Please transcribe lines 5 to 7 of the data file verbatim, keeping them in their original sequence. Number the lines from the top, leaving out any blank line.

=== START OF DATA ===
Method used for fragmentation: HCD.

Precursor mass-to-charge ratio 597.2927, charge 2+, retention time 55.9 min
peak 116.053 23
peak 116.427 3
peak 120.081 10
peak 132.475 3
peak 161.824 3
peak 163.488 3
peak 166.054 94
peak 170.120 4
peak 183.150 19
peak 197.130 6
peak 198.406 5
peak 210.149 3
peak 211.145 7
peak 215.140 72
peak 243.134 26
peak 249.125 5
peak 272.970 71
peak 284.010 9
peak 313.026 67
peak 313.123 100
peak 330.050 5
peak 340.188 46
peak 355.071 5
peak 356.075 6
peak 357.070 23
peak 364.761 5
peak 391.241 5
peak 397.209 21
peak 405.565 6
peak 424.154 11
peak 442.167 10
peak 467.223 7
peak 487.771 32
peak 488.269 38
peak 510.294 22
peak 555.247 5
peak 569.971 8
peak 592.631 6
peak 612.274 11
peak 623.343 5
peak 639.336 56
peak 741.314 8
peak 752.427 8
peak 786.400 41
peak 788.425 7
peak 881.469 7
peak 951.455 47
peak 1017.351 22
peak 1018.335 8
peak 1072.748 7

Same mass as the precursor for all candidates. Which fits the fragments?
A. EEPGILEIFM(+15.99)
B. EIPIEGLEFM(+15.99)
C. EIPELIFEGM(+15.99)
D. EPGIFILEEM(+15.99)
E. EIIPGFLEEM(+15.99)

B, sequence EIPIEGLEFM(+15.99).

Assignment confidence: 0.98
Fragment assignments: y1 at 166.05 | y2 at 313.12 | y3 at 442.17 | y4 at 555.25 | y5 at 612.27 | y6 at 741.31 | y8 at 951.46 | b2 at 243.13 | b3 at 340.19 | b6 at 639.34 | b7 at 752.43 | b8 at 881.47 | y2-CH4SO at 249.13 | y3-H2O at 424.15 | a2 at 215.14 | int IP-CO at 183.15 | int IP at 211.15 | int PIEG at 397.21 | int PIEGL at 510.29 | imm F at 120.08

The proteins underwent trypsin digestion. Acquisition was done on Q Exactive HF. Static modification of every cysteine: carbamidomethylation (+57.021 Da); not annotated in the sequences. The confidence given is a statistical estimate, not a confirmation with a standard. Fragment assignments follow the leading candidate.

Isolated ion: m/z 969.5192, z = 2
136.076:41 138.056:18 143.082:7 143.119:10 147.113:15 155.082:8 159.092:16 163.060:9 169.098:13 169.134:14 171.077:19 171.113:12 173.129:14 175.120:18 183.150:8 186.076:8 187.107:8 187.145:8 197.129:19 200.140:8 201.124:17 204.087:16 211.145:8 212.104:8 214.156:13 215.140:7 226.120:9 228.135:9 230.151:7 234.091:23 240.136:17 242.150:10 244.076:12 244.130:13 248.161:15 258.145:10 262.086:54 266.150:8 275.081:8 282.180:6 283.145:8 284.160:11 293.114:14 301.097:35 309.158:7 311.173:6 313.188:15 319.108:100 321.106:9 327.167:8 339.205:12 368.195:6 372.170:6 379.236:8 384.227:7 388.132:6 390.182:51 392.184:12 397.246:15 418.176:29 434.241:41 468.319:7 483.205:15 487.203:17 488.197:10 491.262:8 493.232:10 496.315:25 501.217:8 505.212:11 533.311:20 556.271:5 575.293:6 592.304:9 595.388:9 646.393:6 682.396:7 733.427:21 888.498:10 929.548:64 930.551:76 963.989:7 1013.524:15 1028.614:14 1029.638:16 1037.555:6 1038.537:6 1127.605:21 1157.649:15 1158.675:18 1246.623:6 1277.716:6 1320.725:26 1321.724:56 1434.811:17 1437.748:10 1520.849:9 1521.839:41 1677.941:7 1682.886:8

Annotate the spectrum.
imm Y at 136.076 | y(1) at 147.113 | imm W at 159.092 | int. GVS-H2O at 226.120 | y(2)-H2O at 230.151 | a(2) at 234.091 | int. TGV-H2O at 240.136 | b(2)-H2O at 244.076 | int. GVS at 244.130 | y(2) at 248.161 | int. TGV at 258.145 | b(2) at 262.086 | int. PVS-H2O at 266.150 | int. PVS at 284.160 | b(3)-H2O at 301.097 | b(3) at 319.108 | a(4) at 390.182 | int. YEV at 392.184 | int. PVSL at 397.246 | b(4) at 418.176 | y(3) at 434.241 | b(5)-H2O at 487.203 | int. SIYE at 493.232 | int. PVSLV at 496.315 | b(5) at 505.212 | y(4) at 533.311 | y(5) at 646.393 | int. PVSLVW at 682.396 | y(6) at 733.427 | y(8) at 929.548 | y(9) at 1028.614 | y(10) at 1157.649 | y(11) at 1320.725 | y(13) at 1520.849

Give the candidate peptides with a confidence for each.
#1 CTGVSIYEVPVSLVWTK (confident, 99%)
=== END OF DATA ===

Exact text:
peak 120.081 10
peak 132.475 3
peak 161.824 3